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Director: Dan Gordon
Release Date:
 April 26, 1943
Stars:
 Superman
Rating:
 ★★★★★ 
Review:

Jungle Drums © ParamountThe Superman cartoon ‘Jungle Drums’ blends the war theme with the adventure setting of ‘The Mummy Strikes‘.

This time the setting is a vague African island, populated by scary natives who are under control of some mysterious Nazis. They shoot an American plane out of the sky, which contains Lois and some secrets concerning the American fleet. While the natives try to burn Lois, Clark Kent/Superman only arrives just in time to save her.

Superman beats the Nazis, while Lois warns the US Air Force against Nazi submarines threatening the fleet. The last shot is that of an angered Hitler listening to the radio how his plans were frustrated.

Although this short, like most Superman cartoons, contains a weak and badly build story, it stands out for its great shots of scary natives, with their original camera angles, stark color designs and large shadows. The end result is arguably Superman’s best film.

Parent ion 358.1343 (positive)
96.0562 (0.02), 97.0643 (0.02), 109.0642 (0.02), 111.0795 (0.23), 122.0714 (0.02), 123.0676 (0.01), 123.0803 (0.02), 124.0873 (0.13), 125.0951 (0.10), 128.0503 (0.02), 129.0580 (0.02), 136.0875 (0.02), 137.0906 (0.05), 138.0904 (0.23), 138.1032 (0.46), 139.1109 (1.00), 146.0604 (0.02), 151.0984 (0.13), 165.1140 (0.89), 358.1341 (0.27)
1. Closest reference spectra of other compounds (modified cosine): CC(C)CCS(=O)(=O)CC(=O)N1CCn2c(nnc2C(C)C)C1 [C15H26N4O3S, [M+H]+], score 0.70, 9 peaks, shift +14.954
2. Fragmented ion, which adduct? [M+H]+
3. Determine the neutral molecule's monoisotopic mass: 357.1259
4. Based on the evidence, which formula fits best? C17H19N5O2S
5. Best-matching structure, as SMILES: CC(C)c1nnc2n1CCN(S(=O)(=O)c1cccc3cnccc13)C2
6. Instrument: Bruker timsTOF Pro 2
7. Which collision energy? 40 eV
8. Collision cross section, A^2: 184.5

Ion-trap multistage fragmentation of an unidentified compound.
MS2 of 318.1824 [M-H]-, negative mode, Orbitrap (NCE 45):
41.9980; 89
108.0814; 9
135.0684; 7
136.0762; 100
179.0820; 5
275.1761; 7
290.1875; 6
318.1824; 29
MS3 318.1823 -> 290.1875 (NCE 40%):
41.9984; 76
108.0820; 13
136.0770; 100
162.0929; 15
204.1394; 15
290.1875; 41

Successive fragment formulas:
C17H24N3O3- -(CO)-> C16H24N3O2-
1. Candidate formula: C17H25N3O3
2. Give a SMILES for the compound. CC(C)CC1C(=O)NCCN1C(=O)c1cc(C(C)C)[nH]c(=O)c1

Watch ‘Jungle Drums’ yourself and tell me what you think:

This is Superman film No. 15
To the previous Superman film: The Mummy Strikes
To the next Superman film: Underground World

Director: Isadore Sparber
Release Date: 
December 25, 1942
Stars:
 Superman
Rating:
 ★★★½
Review:

Destruction Inc. © Paramount‘Destruction Inc’ was Superman’s third war cartoon, after ‘Japoteurs‘ and ‘Eleventh Hour‘  from earlier that year. Like ‘Japoteurs’ it features saboteurs on American soil, a paranoid idea, well-fed by government propaganda.

This time the danger comes from the inside: some American gangster saboteurs threaten a munition plant. Lois discovers them at a factory, but she’s captured and put inside a torpedo. Luckily Superman is in the neighborhood, not as Clark Kent, but as an elderly general. However, he only arrives just in time to rescue Lois from a certain death in a short that belongs to Superman’s more entertaining films.

‘Destruction, Inc’ opens with a shot of someone being murdered. Such a shot would open the next film, ‘The Mummy Strikes‘, too.

Watch ‘Destruction, Inc.’ yourself and tell me what you think:

This is Superman film No. 13
To the previous Superman film: Eleventh Hour
To the next Superman film: The Mummy Strikes

Director: Dan Gordon
Release Date: November 20, 1942
Stars: Superman
Rating: